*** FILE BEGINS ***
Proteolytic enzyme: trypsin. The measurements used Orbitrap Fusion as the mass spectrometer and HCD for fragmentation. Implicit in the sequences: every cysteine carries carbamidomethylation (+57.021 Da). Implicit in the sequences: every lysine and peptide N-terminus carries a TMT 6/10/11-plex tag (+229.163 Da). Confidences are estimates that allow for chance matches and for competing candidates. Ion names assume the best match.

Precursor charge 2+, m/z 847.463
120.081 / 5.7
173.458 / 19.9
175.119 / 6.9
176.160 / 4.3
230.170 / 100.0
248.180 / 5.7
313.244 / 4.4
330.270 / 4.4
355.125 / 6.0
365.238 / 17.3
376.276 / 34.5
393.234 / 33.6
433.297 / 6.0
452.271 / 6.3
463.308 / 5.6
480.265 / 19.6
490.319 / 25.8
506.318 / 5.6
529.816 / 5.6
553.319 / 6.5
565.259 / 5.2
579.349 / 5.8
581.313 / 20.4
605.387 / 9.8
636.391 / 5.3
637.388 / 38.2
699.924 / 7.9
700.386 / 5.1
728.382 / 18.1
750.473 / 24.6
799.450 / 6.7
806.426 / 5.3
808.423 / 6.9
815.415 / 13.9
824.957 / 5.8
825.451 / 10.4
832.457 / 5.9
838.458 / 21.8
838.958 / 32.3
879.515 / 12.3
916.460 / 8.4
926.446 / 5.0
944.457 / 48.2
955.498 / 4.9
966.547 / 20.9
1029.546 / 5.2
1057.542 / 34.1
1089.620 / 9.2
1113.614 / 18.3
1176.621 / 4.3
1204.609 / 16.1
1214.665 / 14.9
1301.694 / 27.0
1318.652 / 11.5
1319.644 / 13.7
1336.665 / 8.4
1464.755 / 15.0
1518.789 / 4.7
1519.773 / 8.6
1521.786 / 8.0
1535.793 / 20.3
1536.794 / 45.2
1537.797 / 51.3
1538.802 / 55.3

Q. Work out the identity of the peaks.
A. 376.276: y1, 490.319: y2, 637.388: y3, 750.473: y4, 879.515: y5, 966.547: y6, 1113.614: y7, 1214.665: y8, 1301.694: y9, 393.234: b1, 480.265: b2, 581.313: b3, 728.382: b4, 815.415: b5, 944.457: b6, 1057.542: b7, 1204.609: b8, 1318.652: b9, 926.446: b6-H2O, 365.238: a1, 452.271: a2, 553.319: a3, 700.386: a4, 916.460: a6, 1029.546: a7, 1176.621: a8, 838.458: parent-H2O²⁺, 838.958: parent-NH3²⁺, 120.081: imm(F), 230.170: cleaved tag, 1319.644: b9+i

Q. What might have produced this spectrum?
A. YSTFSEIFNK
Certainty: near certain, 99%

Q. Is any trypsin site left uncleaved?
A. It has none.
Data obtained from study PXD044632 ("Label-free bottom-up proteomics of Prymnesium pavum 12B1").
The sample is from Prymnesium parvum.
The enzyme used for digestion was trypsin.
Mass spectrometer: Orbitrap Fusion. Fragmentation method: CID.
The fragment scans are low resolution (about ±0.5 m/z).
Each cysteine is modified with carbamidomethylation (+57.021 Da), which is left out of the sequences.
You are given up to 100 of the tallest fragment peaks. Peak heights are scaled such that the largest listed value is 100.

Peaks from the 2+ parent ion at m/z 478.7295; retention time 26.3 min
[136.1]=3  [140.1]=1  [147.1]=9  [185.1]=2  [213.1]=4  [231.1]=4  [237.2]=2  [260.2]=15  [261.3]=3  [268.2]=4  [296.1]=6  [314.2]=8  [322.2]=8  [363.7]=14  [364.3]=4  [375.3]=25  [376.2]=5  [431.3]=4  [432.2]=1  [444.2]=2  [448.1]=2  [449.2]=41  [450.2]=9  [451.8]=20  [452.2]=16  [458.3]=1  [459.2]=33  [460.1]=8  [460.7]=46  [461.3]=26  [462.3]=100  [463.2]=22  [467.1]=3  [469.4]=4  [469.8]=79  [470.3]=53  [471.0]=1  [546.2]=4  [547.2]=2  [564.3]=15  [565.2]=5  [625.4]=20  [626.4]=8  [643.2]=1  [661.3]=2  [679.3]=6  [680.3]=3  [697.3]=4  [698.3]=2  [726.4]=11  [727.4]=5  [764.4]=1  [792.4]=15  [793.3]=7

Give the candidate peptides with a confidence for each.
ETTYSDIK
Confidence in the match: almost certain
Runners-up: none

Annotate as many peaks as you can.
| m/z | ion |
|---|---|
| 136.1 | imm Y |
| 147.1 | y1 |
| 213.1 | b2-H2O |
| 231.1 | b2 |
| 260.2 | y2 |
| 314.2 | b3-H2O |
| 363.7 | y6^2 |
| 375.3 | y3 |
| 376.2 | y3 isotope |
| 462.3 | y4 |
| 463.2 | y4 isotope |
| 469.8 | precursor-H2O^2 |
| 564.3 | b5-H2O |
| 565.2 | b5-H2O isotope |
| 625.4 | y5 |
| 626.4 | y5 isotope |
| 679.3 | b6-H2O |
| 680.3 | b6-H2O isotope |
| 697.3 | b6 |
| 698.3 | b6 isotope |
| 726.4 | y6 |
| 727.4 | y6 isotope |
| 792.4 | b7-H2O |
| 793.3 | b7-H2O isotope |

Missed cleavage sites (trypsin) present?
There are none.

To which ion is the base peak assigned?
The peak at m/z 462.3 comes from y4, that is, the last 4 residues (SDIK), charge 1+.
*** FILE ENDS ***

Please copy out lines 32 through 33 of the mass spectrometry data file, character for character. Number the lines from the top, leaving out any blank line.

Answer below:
750.473 / 24.6
799.450 / 6.7